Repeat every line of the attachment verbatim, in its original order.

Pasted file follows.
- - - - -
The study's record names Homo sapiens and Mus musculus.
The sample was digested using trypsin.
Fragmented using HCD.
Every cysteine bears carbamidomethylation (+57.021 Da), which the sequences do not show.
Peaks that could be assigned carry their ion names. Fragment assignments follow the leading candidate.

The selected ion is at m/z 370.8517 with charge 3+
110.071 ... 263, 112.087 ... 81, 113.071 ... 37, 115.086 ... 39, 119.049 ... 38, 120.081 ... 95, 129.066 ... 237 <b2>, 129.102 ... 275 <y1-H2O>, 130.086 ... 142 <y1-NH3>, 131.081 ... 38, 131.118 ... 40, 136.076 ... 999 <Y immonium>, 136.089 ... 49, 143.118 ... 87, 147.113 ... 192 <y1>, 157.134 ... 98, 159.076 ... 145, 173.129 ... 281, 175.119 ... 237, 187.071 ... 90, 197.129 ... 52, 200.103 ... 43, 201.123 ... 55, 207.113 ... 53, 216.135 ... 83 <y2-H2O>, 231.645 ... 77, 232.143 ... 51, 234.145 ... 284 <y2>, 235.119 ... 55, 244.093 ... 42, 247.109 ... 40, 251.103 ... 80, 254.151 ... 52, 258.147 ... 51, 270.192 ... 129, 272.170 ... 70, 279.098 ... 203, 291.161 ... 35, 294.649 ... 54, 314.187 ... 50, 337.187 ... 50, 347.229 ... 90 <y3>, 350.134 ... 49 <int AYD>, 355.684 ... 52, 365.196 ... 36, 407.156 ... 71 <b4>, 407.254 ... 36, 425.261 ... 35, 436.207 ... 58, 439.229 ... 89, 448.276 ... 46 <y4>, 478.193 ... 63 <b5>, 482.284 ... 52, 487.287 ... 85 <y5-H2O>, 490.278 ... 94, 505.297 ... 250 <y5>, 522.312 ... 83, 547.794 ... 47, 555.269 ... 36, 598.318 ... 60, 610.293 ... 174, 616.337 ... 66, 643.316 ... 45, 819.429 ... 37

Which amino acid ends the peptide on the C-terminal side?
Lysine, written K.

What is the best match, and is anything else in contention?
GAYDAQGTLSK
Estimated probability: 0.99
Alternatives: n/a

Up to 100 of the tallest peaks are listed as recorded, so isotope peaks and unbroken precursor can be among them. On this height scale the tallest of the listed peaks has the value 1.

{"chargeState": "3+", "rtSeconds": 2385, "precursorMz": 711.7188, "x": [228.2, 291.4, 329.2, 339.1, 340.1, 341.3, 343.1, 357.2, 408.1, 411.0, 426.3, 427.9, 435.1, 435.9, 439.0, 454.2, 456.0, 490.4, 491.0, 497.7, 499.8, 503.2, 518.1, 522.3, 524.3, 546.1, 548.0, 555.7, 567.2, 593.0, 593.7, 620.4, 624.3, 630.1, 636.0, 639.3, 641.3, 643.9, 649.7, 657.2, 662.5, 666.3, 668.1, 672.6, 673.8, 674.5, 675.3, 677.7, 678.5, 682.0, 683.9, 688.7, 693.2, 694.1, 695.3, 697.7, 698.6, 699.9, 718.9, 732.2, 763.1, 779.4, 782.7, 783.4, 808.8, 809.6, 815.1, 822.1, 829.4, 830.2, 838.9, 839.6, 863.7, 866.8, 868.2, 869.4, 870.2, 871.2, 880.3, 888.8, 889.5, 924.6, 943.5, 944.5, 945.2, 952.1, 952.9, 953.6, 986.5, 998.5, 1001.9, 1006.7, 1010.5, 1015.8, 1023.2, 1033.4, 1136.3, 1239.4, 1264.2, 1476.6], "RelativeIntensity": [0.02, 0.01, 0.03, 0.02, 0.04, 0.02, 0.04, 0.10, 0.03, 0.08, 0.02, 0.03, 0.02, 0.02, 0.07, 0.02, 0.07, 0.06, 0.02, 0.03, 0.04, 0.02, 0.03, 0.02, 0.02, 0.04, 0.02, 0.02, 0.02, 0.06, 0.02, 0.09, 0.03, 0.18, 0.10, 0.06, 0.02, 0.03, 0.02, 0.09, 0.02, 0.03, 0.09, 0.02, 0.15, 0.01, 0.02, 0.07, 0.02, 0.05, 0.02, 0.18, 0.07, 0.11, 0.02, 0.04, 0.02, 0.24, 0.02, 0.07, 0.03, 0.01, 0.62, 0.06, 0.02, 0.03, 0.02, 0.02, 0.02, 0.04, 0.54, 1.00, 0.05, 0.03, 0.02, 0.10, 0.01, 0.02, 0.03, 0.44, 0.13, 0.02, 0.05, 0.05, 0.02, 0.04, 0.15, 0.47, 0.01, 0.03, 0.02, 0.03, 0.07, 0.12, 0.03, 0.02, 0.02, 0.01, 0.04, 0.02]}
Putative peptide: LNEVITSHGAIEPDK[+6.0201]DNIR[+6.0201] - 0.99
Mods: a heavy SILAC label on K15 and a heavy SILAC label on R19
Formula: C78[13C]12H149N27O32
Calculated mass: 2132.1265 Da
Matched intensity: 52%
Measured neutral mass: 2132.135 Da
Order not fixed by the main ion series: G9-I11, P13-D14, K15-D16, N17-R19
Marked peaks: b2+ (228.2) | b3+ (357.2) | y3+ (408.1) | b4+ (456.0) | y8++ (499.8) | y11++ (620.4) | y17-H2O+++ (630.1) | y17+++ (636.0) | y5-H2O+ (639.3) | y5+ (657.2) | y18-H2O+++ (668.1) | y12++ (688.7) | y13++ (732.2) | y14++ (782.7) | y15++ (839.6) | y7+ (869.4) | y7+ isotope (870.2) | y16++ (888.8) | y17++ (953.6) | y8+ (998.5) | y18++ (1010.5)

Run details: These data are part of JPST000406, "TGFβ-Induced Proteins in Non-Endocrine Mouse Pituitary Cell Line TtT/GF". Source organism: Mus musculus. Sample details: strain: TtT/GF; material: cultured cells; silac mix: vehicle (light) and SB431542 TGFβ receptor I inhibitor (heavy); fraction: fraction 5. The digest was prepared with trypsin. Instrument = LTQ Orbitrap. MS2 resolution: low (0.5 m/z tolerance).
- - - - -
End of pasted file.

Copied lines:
The study's record names Homo sapiens and Mus musculus.
The sample was digested using trypsin.
Fragmented using HCD.
Every cysteine bears carbamidomethylation (+57.021 Da), which the sequences do not show.
Peaks that could be assigned carry their ion names. Fragment assignments follow the leading candidate.

The selected ion is at m/z 370.8517 with charge 3+
110.071 ... 263, 112.087 ... 81, 113.071 ... 37, 115.086 ... 39, 119.049 ... 38, 120.081 ... 95, 129.066 ... 237 <b2>, 129.102 ... 275 <y1-H2O>, 130.086 ... 142 <y1-NH3>, 131.081 ... 38, 131.118 ... 40, 136.076 ... 999 <Y immonium>, 136.089 ... 49, 143.118 ... 87, 147.113 ... 192 <y1>, 157.134 ... 98, 159.076 ... 145, 173.129 ... 281, 175.119 ... 237, 187.071 ... 90, 197.129 ... 52, 200.103 ... 43, 201.123 ... 55, 207.113 ... 53, 216.135 ... 83 <y2-H2O>, 231.645 ... 77, 232.143 ... 51, 234.145 ... 284 <y2>, 235.119 ... 55, 244.093 ... 42, 247.109 ... 40, 251.103 ... 80, 254.151 ... 52, 258.147 ... 51, 270.192 ... 129, 272.170 ... 70, 279.098 ... 203, 291.161 ... 35, 294.649 ... 54, 314.187 ... 50, 337.187 ... 50, 347.229 ... 90 <y3>, 350.134 ... 49 <int AYD>, 355.684 ... 52, 365.196 ... 36, 407.156 ... 71 <b4>, 407.254 ... 36, 425.261 ... 35, 436.207 ... 58, 439.229 ... 89, 448.276 ... 46 <y4>, 478.193 ... 63 <b5>, 482.284 ... 52, 487.287 ... 85 <y5-H2O>, 490.278 ... 94, 505.297 ... 250 <y5>, 522.312 ... 83, 547.794 ... 47, 555.269 ... 36, 598.318 ... 60, 610.293 ... 174, 616.337 ... 66, 643.316 ... 45, 819.429 ... 37

Which amino acid ends the peptide on the C-terminal side?
Lysine, written K.

What is the best match, and is anything else in contention?
GAYDAQGTLSK
Estimated probability: 0.99
Alternatives: n/a

Up to 100 of the tallest peaks are listed as recorded, so isotope peaks and unbroken precursor can be among them. On this height scale the tallest of the listed peaks has the value 1.

{"chargeState": "3+", "rtSeconds": 2385, "precursorMz": 711.7188, "x": [228.2, 291.4, 329.2, 339.1, 340.1, 341.3, 343.1, 357.2, 408.1, 411.0, 426.3, 427.9, 435.1, 435.9, 439.0, 454.2, 456.0, 490.4, 491.0, 497.7, 499.8, 503.2, 518.1, 522.3, 524.3, 546.1, 548.0, 555.7, 567.2, 593.0, 593.7, 620.4, 624.3, 630.1, 636.0, 639.3, 641.3, 643.9, 649.7, 657.2, 662.5, 666.3, 668.1, 672.6, 673.8, 674.5, 675.3, 677.7, 678.5, 682.0, 683.9, 688.7, 693.2, 694.1, 695.3, 697.7, 698.6, 699.9, 718.9, 732.2, 763.1, 779.4, 782.7, 783.4, 808.8, 809.6, 815.1, 822.1, 829.4, 830.2, 838.9, 839.6, 863.7, 866.8, 868.2, 869.4, 870.2, 871.2, 880.3, 888.8, 889.5, 924.6, 943.5, 944.5, 945.2, 952.1, 952.9, 953.6, 986.5, 998.5, 1001.9, 1006.7, 1010.5, 1015.8, 1023.2, 1033.4, 1136.3, 1239.4, 1264.2, 1476.6], "RelativeIntensity": [0.02, 0.01, 0.03, 0.02, 0.04, 0.02, 0.04, 0.10, 0.03, 0.08, 0.02, 0.03, 0.02, 0.02, 0.07, 0.02, 0.07, 0.06, 0.02, 0.03, 0.04, 0.02, 0.03, 0.02, 0.02, 0.04, 0.02, 0.02, 0.02, 0.06, 0.02, 0.09, 0.03, 0.18, 0.10, 0.06, 0.02, 0.03, 0.02, 0.09, 0.02, 0.03, 0.09, 0.02, 0.15, 0.01, 0.02, 0.07, 0.02, 0.05, 0.02, 0.18, 0.07, 0.11, 0.02, 0.04, 0.02, 0.24, 0.02, 0.07, 0.03, 0.01, 0.62, 0.06, 0.02, 0.03, 0.02, 0.02, 0.02, 0.04, 0.54, 1.00, 0.05, 0.03, 0.02, 0.10, 0.01, 0.02, 0.03, 0.44, 0.13, 0.02, 0.05, 0.05, 0.02, 0.04, 0.15, 0.47, 0.01, 0.03, 0.02, 0.03, 0.07, 0.12, 0.03, 0.02, 0.02, 0.01, 0.04, 0.02]}
Putative peptide: LNEVITSHGAIEPDK[+6.0201]DNIR[+6.0201] - 0.99
Mods: a heavy SILAC label on K15 and a heavy SILAC label on R19
Formula: C78[13C]12H149N27O32
Calculated mass: 2132.1265 Da
Matched intensity: 52%
Measured neutral mass: 2132.135 Da
Order not fixed by the main ion series: G9-I11, P13-D14, K15-D16, N17-R19
Marked peaks: b2+ (228.2) | b3+ (357.2) | y3+ (408.1) | b4+ (456.0) | y8++ (499.8) | y11++ (620.4) | y17-H2O+++ (630.1) | y17+++ (636.0) | y5-H2O+ (639.3) | y5+ (657.2) | y18-H2O+++ (668.1) | y12++ (688.7) | y13++ (732.2) | y14++ (782.7) | y15++ (839.6) | y7+ (869.4) | y7+ isotope (870.2) | y16++ (888.8) | y17++ (953.6) | y8+ (998.5) | y18++ (1010.5)

Run details: These data are part of JPST000406, "TGFβ-Induced Proteins in Non-Endocrine Mouse Pituitary Cell Line TtT/GF". Source organism: Mus musculus. Sample details: strain: TtT/GF; material: cultured cells; silac mix: vehicle (light) and SB431542 TGFβ receptor I inhibitor (heavy); fraction: fraction 5. The digest was prepared with trypsin. Instrument = LTQ Orbitrap. MS2 resolution: low (0.5 m/z tolerance).